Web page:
Living obediently was a topic of yesterday’s retreat conference. Obedience is one of our monastic promises. But what does it mean today?
To obey comes from the Latin, obedire, to listen. In practice, what that means is to listen to – obey – God. We do so by reading Scripture, walking in nature and listening to one another, among other things.
But it’s not easy. Why? Because when we listen – really listen – we learn what God’s creation needs. We learn what our peers need of us. We learn what God needs of us. And when we understand, we are called to act.
So our monastic promise is not to blind obedience but to listening, and doing, with love and respect. It is labor. It is about, as Michael Casey, OSB, says, “delivering us from deference we give to the impulses of self-will.”
Obedience is about relationship. It is about moving beyond self into community and the world. It is about responding unhesitatingly, cheerfully, lovingly and considerately. It is about being available.
Living the promise of obedience is a day-to-day work … but it is not something we live alone.
We live it with Christ. And we experience the incredible freedom and joy that comes from such a life, where we are delivered from the “deference we give to the impulses of self-will.”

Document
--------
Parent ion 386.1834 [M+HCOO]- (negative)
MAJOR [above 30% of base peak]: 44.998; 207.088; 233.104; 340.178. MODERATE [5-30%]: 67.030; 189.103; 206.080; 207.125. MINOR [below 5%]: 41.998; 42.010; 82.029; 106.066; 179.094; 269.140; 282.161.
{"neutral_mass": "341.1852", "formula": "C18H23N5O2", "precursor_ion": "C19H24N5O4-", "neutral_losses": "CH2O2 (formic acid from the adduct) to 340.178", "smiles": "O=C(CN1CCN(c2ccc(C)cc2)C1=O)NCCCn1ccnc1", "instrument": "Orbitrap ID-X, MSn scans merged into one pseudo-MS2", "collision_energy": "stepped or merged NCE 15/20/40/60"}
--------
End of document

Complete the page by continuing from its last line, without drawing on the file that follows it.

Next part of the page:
A great example comes from the classroom, where preschoolers learn that impulses of self-will must be constrained. That is, they must keep their hands and feet to themselves. They must share. They must wait their turn. When they do these things – control their impulses of self-will – they enjoy right relationship with me.
The upshot? More freedom! They enjoy special jobs. Their special requests are more likely to be granted.
And the students who will not obey? They must continue to work on their self control. They will not gain special privileges until they can keep their hands to themselves and honor the needs of others.
The practice of obedience is the practice that underscores right relationship with one another, God’s creation, and God.
We have the freedom to NOT listen, to not obey. But in the end, that disobedience cramps our freedom.
Obedience opens the door to not being shackled by anything at all. And Christ is there to show us the way.